Sometimes you learn things from relatives only after they have died. Ones your parents told you that you should get to know, but never did.

All I really knew about Uncle Wes was he traveled the entire country as a salesman of small leather goods, men’s accessories like wallets and key chains. Ones he manufactured, selling them to variety, clothing, and hardware stores, mainly in small town America. 

He and his wife Louis had a grand house on a hillside in Oakland where you could look out on the majesty of San Francisco’s skyline and the Bay bridge. In winter, Wes manufactured his products in the basement. Family rumor had it that Louis came from a monied family, the source of their wealth.

My parents sent me there on school breaks to help him with manufacturing. The wondering imagination of a young boy looking out on what seemed like the whole world at the time. Even then, Wes would spin his tales of people he met on the road and wisdoms he learned. He took pride in fashioning things from seemingly cast off material and found objects. On one of the exotic trips abroad he and Louis would take, he discovered heart shaped nuts a tribe considered magical. He bought as many as he could, polishing and weighting them. They became just another items he could sell.

In the evening he would show slides of there trips. As in all, his inventor mind shown through. He had fashioned a special brace for his camera which looked like a rifle stock. I laughed about this in later years, thinking he would probably have been shot now given the fright of mass shootings and guns.

Wes and Louis would take off on the first day of Spring in their Ford Mercury station wagon with wood paneling, called a “Woodie.” They drove all the way across country stoping at every town, most you never heard the name of. Each seemed to have a hardware store or mens clothing store with a rack called “Cooks,” displaying Wes’s wallets and key chains. They would always stop at my parents place in Oregon. I remember Wes always setting up the infamous slide projector to show his photos, each memory treasured and shared. He cared for things including the Woodie. Each evening before supper he would spend time polishing and cleaning off the days road dirt. 

Even on my travels, on rare occasion, I would still find one of those cardboard “Cooks” stands languishing in the back of a store, pausing for a moment to remember.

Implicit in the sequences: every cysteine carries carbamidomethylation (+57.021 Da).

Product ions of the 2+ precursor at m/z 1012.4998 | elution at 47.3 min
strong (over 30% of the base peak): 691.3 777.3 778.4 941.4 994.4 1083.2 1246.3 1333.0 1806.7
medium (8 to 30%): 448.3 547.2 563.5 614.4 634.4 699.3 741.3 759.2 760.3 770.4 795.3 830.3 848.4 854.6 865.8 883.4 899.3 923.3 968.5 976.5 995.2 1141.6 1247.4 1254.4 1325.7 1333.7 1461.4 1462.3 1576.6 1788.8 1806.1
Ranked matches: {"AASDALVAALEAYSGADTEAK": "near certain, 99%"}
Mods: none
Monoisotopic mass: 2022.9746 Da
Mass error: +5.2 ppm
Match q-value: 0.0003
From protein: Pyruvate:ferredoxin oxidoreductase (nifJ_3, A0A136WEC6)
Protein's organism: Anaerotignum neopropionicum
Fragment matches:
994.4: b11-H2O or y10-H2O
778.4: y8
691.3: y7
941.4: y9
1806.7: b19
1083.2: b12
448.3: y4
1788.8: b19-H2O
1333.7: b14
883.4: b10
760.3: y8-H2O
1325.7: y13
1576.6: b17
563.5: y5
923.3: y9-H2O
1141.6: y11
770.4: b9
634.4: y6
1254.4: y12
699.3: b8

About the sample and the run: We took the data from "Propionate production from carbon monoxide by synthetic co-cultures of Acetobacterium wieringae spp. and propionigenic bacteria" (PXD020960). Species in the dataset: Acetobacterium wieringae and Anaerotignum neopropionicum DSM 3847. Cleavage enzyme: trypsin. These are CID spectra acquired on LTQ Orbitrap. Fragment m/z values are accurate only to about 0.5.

Years went by, I’d heard Louis had died. Wes seemingly disappeared after that. I knew not of his whereabouts or endeavors. I rarely thought of my experience with them. His memory becoming just a faded photo.  When I did remember, Wes’s passion for life and learning about people flowed back into my thoughts. It seemed you never had the luxury of deep understanding of people now.

So it came as a surprise when I got a call from Carl Paul, an attorney in Palm Springs. He seemed in a hurry getting right to the point, “Wes Cook, your uncle had died and having no other relatives, left you the balance of his estate. There is a small amount of cash, but the main asset is his small FM radio station, it’s called Eagle Mountain 106.7. He lived in a back room there. The place is miles from anywhere out in the desert. It shut down after Mr. Cooks death. If you want to dispose of that, I may have a buyer.” 

Paul went on, “I don’t know what you would really describe the radio station as. I guess it is a cross between advice and a bit of religion thrown in. Mr. Cook would take calls from all over the country, ones telling of peoples plights and lives. He would offer some home spun advice. Anyway, as I said I am not sure. The listening audience from what I have learned is small.

The only thing I know is that he bought the station seven years ago after selling his manufacturing business. As I said, I have a buyer for the station if you want to dispose of it.”

I didn’t reply. Shocked at hearing all this. I looked out the window of my Seattle office, rain was falling. It had for weeks. Business had been tough, everyone fighting to keep the business they had. Management which used to be a prize now seemed boiled down to “riding the horses and firing the dogs.” I took little pleasure in what the next weeks held.

Mr. Paul ask, “Are you still on the line?”

Without thinking, I said, “I’d like to see the station.”

The next day, I was on a plane to Palm Springs. I had no idea what I would find at the station. Maybe that old projector or some other mementos from Wes’s life.  Maybe notes on why he ended up there. I wondered if the station could be started again, if there were tapes or an autostart feature. 

Most of all though, maybe it was a last chance to know Wes, maybe even myself.